Sometimes years of work come down to one moment. This happened on Monday, when Oceana and the University of Chicago Abrams Environmental Law Clinic filed a petition with the United States Securities and Exchange Commission (SEC) requesting an investigation into Royal Dutch Shell’s disclosures about the company’s plans to drill for oil in the U.S. Arctic Ocean. Shell’s plans for the Arctic Ocean are risky and expensive—potentially costing investors billions of dollars—and they take a gamble with the health of one of the most fragile and important ocean ecosystems in the world. The company has presented shareholders and investors with what appears to be a misleading picture of the prospects and risks of exploratory drilling in the Arctic.
Such drilling comes with the real risk of catastrophic accident. A spill of the magnitude of 2010’s Deepwater Horizon in the Arctic Ocean would devastate sensitive ocean ecosystems and the communities that depend on them and cost Shell tens of billions of dollars. Ice, weather, darkness, and the lack of infrastructure in the remote and dangerous Arctic would make clean up especially difficult. Shell knows these risks well. Its last efforts to drill in the Arctic Ocean resulted in a series of mishaps, culminating in the grounding of its drill rig, the Kulluk. And yet Shell has provided its investors only boilerplate generalities about the potential for future accidents and insufficient plans for response.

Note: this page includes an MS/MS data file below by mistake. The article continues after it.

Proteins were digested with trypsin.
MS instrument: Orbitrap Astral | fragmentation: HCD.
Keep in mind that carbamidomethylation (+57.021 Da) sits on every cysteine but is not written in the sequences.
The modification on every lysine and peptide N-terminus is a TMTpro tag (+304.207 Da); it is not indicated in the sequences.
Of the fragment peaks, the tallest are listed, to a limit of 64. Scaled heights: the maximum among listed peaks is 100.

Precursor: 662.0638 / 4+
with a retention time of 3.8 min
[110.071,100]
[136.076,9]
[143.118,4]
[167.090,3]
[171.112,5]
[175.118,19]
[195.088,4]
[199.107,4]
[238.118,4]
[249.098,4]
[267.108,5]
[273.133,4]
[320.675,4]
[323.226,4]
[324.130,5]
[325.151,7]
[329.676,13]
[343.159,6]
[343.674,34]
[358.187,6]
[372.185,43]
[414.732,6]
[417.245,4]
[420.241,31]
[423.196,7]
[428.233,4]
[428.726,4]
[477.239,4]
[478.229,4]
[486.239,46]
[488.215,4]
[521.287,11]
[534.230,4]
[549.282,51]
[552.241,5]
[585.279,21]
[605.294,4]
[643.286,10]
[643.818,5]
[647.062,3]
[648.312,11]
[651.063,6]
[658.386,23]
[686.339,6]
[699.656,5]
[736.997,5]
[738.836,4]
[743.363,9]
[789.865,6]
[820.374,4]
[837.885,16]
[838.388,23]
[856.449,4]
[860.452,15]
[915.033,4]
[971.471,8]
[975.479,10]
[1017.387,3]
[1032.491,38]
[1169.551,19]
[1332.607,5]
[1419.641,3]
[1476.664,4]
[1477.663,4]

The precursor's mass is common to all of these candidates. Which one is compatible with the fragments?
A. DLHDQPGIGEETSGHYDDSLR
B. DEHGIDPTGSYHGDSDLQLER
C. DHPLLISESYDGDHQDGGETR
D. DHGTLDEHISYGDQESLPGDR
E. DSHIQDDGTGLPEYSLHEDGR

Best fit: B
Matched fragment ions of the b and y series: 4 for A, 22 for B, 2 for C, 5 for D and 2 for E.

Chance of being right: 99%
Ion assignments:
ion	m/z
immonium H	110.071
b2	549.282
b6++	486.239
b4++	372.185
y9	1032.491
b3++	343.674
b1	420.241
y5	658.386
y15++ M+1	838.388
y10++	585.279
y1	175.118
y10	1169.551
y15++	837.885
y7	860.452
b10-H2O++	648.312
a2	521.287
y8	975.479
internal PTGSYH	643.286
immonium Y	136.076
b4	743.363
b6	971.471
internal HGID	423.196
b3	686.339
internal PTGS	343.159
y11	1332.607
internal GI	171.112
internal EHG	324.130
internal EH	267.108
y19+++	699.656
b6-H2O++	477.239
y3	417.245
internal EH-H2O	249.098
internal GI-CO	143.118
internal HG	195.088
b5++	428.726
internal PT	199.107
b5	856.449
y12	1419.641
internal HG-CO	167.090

Shell has also failed to address successful court challenges brought by Alaska Native entities, local government bodies, and conservation organizations that have identified serious problems with the government’s analysis of the potential impacts of Arctic Ocean leasing and drilling. In a letter to the Department of the Interior, the company calls these cases justification to have its leases extended. Investors deserve the full story.
Fair and full disclosure of risks is an important part of good decisions about ocean resources, and the law requires companies like Shell to do their part. With better information, including proper corporate disclosures, shareholders, government agencies and the public might insist that Shell wait rather than rush ahead. A formal investigation by the SEC is a step toward fostering a more fully informed debate and consideration about whether and under what conditions resource extraction could occur in the U.S. Arctic Ocean. Oceana asks the SEC to take action and investigate Shell.